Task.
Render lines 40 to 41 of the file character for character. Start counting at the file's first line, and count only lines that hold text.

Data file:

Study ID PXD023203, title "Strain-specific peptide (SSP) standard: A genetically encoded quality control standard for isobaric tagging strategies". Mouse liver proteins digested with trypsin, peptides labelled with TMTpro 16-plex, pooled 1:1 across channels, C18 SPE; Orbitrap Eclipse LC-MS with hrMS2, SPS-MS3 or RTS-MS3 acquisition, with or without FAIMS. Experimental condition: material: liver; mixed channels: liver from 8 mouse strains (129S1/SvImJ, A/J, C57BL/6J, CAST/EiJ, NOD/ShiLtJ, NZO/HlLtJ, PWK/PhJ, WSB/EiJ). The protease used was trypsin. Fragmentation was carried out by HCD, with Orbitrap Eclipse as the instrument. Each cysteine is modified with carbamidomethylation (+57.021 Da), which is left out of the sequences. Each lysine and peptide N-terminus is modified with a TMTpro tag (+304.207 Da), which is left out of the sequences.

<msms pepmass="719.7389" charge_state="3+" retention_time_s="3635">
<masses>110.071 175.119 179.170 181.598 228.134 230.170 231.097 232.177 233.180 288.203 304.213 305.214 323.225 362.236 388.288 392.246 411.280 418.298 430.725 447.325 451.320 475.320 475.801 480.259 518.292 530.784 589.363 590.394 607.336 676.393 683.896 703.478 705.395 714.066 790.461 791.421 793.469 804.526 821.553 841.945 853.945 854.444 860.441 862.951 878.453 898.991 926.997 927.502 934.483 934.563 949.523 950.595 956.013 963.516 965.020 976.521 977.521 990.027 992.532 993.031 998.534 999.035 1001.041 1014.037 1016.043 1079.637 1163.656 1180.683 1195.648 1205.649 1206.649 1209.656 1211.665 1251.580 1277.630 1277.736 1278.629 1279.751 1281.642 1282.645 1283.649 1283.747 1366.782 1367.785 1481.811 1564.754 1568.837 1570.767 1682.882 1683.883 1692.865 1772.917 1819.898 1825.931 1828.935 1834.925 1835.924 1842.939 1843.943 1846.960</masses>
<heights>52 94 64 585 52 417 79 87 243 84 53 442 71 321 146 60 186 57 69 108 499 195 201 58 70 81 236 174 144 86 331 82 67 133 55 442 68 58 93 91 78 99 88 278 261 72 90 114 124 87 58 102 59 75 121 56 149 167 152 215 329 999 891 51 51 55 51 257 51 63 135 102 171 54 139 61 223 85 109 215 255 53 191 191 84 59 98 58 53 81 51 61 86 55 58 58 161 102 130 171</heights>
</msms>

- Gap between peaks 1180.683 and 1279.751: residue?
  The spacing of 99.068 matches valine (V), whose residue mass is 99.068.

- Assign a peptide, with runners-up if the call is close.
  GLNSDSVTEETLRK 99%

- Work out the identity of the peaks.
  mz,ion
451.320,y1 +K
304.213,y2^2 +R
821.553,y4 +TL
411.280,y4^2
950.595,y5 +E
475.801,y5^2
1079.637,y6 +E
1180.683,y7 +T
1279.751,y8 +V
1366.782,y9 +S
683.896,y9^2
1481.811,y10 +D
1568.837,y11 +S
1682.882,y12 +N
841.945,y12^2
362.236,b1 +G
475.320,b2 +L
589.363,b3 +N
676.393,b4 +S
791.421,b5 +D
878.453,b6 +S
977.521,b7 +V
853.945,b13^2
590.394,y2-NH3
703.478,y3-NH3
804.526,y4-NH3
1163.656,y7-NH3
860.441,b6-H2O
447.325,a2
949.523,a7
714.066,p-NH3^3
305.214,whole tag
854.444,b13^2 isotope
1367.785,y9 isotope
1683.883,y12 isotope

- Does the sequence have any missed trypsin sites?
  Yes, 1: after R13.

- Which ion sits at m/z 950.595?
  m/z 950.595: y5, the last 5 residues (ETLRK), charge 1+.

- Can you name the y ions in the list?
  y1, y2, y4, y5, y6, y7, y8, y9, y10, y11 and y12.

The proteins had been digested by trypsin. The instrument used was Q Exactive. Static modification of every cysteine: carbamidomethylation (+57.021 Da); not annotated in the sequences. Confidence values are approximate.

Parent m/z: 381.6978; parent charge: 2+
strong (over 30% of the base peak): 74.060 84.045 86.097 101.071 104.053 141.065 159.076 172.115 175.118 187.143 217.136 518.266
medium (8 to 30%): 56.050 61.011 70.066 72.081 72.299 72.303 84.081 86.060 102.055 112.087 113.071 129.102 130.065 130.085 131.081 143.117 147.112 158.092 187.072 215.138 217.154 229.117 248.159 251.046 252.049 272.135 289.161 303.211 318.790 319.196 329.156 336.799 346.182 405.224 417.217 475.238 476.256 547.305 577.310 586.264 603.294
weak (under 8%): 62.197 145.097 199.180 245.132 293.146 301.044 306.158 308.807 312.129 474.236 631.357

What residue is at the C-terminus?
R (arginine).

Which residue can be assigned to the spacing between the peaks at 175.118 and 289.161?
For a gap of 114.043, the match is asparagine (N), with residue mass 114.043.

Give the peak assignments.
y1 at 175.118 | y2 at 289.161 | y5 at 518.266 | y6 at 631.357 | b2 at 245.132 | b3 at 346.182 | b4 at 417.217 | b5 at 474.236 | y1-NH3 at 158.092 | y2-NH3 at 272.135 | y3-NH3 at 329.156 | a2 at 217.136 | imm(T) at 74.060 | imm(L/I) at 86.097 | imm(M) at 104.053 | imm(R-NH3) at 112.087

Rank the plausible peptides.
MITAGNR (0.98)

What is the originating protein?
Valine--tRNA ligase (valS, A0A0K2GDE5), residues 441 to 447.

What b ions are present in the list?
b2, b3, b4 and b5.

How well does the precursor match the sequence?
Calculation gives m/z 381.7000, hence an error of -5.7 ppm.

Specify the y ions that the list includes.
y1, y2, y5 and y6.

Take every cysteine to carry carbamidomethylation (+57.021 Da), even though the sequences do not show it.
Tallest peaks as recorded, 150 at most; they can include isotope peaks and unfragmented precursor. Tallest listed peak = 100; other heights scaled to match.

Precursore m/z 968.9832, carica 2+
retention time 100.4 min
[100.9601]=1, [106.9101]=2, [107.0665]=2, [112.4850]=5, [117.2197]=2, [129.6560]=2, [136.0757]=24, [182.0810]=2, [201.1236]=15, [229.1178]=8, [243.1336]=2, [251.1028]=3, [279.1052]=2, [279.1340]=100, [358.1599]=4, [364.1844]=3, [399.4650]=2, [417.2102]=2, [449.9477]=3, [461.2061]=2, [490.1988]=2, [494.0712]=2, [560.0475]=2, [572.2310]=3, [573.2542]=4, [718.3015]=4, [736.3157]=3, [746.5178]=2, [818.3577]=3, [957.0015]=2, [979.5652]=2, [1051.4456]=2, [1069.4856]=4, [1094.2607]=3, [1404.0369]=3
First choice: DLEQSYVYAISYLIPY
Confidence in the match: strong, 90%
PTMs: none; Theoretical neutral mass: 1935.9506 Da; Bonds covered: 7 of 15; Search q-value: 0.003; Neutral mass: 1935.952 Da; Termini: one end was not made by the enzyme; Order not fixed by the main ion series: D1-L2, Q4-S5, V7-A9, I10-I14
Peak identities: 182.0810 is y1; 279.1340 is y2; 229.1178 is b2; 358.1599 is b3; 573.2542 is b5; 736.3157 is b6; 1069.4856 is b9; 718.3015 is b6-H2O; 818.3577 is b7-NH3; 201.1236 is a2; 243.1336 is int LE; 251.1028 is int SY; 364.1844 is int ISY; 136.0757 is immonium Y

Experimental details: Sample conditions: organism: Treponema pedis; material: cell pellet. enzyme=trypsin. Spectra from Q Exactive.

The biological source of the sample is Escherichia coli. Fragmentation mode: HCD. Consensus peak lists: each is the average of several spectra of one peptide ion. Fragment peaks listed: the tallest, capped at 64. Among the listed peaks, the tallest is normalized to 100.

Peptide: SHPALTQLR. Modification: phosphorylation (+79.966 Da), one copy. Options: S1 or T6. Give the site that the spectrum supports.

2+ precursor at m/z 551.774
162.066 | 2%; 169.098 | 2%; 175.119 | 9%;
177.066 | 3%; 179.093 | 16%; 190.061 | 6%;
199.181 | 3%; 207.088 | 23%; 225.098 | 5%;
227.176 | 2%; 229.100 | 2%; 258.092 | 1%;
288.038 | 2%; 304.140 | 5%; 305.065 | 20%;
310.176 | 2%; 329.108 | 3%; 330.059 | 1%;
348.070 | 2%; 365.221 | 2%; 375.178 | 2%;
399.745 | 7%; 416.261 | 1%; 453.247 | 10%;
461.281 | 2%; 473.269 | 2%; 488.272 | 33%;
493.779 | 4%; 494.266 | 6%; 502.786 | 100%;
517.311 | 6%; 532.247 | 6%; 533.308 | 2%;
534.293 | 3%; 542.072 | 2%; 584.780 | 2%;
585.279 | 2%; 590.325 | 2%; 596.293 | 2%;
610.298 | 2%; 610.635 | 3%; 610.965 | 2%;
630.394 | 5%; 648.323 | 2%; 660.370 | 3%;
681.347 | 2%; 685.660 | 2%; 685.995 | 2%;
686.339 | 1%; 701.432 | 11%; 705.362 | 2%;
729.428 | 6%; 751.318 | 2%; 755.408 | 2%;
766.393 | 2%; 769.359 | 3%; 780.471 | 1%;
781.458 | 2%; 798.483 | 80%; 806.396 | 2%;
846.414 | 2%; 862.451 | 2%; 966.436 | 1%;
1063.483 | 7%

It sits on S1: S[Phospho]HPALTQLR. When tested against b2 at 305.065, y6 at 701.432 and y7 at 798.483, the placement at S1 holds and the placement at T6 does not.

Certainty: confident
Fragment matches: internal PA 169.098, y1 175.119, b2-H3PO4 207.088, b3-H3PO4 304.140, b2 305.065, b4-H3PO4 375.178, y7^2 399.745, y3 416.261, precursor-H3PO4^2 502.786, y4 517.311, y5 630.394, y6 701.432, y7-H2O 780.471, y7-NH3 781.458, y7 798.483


447.325,a2
949.523,a7